The rest is pretty predictable. Molly does exist — how could she not? — and she’s in love with him, too, and it’s all a little silly. But there is one bit that really surprised me, and in a good way. Eventually Carl decides to break off his engagement to Cornelia, and she’s confused as to why. When she returns from Florida, he tries to explain to her what’s happened, and instead of being haughty and shallow and everything else you normally see in this kind of character, she makes an effort to understand. Not only that, but eventually she does understand, and she doesn’t seem to harbor a grudge against Carl or anything. In her letters to Carl, she is the Wrong Girl as she usually appears in this kind of book, but when we actually come face to face with her, she becomes as much of a real person as Carl — maybe more of one.

Best line of the book, perhaps: “Oh, you mean,” she asked with unmistakable relief; “oh, you mean that really after all it wasn’t your letter that jilted me, but my temperament that jilted you?”

I’ve added the illustrations to the flickr account — some are better than others, but Cornelia’s mother is undoubtedly the best.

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8 comments

  1. I recently found this book at a used-book sale at the library and grabbed it. I collect mid- to late-19th century and early 20th century girls’ fiction and the title intrigued me. I loved the story, and thought it was neat that the main character was a man. Did you know it was made into a movie in 1916?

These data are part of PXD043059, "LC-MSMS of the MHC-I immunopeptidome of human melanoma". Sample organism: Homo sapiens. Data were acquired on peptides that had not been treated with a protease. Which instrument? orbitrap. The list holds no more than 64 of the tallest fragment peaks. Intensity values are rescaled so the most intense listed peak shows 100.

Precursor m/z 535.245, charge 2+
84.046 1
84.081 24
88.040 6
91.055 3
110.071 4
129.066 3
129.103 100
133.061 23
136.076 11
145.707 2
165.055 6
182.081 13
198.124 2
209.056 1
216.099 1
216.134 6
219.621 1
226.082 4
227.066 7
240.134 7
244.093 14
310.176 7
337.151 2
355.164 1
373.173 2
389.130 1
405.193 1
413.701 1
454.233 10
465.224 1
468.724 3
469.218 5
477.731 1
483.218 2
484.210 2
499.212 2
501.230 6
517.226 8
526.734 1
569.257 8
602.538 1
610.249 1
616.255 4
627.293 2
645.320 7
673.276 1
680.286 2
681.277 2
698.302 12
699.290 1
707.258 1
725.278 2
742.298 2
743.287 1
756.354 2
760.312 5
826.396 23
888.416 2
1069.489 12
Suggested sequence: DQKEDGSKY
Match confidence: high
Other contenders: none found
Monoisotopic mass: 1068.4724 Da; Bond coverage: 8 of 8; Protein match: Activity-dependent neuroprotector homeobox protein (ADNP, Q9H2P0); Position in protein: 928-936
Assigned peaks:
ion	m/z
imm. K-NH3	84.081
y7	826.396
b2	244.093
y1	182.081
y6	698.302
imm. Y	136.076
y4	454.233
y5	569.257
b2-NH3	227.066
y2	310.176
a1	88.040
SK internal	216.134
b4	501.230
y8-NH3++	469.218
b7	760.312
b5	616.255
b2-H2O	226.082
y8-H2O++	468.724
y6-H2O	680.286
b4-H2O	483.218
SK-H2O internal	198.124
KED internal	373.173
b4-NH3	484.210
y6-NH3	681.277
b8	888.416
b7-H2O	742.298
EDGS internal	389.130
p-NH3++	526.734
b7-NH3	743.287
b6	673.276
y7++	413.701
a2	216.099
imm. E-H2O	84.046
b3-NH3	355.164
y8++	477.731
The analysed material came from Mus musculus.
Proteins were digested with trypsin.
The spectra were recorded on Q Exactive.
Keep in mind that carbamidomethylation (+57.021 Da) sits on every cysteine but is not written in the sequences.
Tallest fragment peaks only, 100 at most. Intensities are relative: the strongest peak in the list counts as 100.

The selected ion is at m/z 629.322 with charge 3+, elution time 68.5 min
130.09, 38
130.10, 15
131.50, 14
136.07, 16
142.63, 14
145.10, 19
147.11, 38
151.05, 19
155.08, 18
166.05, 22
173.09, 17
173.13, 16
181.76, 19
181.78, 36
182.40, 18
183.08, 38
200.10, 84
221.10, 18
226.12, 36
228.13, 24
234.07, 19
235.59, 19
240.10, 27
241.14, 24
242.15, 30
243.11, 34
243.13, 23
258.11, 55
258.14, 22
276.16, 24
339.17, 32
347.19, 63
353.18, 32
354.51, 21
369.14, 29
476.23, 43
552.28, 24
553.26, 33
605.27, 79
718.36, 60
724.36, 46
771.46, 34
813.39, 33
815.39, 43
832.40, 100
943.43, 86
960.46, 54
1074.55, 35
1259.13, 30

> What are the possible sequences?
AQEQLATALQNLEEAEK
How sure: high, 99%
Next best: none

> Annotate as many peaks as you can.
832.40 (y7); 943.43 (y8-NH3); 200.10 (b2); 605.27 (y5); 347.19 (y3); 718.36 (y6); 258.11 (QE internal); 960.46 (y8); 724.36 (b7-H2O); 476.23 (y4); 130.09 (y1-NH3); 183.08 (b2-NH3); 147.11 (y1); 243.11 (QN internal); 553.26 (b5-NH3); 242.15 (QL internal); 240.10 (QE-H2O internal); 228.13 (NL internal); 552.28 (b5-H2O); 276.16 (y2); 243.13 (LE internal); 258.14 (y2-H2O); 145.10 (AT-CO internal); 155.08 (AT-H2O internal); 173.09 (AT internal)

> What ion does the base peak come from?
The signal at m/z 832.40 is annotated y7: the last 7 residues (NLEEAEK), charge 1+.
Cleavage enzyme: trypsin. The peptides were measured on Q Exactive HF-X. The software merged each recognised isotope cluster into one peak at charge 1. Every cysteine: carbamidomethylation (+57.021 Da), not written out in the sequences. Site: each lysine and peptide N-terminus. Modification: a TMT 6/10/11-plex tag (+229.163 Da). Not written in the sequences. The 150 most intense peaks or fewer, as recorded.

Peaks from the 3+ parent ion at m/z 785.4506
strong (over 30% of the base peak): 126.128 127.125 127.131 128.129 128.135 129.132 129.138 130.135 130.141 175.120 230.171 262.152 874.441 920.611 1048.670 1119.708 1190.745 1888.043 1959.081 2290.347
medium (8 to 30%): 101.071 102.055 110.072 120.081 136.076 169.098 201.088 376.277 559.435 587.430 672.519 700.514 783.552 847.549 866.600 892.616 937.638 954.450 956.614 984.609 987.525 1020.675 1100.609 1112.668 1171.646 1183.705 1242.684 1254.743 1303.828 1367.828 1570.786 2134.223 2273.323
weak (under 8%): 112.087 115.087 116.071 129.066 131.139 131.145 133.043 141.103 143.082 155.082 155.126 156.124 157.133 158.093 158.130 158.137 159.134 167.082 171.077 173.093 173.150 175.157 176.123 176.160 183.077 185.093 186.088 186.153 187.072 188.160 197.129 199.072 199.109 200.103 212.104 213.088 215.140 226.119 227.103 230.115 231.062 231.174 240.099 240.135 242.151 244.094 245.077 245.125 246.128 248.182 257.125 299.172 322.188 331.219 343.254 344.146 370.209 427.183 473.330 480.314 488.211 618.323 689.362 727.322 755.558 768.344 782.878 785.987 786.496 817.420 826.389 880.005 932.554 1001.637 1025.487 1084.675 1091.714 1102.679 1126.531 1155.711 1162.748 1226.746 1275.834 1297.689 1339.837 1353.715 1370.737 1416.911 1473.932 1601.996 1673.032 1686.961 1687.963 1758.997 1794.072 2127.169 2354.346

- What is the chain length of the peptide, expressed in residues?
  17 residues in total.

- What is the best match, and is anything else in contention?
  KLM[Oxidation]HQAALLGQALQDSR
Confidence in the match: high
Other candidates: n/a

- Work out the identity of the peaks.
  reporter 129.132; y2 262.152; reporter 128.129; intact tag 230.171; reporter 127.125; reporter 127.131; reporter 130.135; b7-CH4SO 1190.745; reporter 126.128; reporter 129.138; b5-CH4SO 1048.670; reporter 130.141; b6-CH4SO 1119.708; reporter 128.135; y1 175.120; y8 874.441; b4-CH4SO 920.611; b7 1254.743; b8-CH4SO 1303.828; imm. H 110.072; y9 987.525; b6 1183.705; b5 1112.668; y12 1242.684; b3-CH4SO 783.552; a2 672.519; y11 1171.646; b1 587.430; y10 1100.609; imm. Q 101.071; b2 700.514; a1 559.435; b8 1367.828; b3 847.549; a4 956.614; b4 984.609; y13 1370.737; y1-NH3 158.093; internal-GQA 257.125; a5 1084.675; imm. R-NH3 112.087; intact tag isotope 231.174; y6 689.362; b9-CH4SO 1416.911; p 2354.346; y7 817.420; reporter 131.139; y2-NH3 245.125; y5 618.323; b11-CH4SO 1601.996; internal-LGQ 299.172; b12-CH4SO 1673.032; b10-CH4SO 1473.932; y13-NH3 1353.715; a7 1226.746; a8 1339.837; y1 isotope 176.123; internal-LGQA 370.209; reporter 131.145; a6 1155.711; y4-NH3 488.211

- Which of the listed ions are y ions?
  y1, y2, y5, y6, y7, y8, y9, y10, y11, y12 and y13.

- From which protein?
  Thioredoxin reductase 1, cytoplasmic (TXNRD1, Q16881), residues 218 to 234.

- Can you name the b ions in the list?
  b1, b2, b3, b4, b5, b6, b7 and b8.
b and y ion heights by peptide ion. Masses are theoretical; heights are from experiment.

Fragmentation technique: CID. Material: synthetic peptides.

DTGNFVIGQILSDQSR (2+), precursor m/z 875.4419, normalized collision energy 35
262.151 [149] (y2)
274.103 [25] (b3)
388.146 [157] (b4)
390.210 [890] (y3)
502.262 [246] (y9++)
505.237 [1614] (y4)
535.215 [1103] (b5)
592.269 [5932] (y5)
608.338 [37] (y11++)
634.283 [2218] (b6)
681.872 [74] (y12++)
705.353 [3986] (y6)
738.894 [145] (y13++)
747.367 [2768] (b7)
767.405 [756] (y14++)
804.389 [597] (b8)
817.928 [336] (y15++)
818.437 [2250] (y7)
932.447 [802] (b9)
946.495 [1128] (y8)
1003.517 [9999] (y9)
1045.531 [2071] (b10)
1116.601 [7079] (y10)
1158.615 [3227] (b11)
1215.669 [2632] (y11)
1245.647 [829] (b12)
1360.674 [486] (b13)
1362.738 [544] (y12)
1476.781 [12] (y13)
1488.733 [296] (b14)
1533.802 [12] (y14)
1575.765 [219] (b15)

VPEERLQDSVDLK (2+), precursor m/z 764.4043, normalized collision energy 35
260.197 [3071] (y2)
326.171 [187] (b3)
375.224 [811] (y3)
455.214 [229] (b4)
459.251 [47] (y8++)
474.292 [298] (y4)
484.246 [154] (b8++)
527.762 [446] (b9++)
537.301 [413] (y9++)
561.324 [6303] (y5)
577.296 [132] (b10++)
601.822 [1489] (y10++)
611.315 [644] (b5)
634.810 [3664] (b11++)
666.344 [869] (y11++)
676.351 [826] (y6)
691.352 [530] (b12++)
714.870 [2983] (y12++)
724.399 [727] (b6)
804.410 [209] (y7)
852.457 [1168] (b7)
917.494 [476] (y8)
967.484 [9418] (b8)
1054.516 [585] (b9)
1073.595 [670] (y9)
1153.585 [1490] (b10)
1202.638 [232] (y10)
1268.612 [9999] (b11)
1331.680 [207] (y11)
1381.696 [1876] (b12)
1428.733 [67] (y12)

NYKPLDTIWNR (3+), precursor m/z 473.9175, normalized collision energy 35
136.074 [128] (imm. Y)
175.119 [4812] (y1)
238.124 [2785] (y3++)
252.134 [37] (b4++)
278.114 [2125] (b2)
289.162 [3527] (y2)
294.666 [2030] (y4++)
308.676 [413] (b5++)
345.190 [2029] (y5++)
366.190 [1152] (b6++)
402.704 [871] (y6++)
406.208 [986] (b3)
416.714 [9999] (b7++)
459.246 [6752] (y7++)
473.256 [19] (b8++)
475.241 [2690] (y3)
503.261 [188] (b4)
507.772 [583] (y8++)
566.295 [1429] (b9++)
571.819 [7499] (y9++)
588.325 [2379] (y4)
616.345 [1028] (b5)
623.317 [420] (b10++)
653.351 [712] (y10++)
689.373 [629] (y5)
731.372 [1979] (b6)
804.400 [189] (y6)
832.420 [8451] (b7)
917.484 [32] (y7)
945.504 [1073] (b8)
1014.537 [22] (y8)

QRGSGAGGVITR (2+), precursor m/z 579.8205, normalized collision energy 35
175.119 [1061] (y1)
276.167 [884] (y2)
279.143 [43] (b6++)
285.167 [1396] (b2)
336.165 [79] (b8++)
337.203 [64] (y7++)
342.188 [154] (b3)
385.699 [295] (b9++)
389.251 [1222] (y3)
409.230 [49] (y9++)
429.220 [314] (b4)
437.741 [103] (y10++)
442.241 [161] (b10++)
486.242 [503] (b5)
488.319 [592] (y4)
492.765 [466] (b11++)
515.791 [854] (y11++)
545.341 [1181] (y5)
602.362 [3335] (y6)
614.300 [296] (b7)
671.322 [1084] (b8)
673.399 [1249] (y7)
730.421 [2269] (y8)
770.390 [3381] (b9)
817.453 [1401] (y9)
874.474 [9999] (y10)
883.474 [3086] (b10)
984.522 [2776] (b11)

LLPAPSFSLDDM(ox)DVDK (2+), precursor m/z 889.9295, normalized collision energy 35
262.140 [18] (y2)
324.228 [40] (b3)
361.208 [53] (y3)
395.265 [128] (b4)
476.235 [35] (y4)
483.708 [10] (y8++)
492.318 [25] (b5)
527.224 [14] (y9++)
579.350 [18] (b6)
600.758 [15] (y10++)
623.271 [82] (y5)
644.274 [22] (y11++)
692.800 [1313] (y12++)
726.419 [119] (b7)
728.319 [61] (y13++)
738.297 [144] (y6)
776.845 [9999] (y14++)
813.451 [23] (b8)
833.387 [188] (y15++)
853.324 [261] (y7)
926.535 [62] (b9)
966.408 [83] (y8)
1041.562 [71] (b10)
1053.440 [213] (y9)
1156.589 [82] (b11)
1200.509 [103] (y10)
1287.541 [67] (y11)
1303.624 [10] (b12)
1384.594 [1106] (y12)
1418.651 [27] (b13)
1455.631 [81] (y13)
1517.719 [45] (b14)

Elizabeth


  2. I agree that it’s cool that the main character is a man, and since Eleanor Hallowell Abbott’s male characters tend to be more fun than the female ones, it’s definitely for the best. I did know about the movie, and I’ve noticed that a lot of other novels from this era were made into movies. Frustratingly, they’re not available anywhere one can watch them.


  3. Coincidence, or what, I am reading Tender is the Night (a book on Radcliffe Publishing Courses 100 Best Novels of the 20th Century list) that I am working on , and in the book “Daddy-Long-Legs and Molly-Make-Believe are mentioned. So, my curiosity is peaked and I want to find out more, and low and behold I come upon this site, 10 days after two postings.

    PS. Daddy-Long-Legs, was a 1912 novel and made into a movie in 1916 ,staring Canada’s own Mary Pickford.


  4. I know and love Daddy-Long-Legs, although I prefer Dear Enemy, the sequel. It’s a lot more than a 1912 novel that was made into a movie; it was hugely popular, and the movie(1919, I think) was adapted from the Broadway play that introduced Ruth Chatterton.

    Anyway, F. Scott Fitzgerald can sneer at sprightly epistolary novels all he wants, but they’re a lot less depressing than his books. If you’re thinking about trying one of them out, go for Daddy-Long-Legs. Molly-Make-Believe is, comparatively, not so good.

    Good for you, though, trying to work your way through that list. Lists of best books scare the hell out of me.


  5. I also prefer Dear Enemy to Daddy-Long-Legs, although I still read it when I’m in the mood for a “girls at college” story. But no amount of money can ever induce me to watch the 1955 movie version of DLL with Fred Astaire and Leslie Caron. I saw it once when I was young and couldn’t believe what they did to my beloved book.


  6. I actually saw the movie before I ever read the book, but I remember enough of it that I know not to watch it again. I probably wouldn’t have anyway, since I love Fred Astaire and the movie does as little justice to him as to Jean Webster.


  7. I love Tender Is The Night….but every time I read Fitzgerald I have to read Wodehouse or one of these books as an anti-depressant.


    • Yeah, I sort of do the same thing.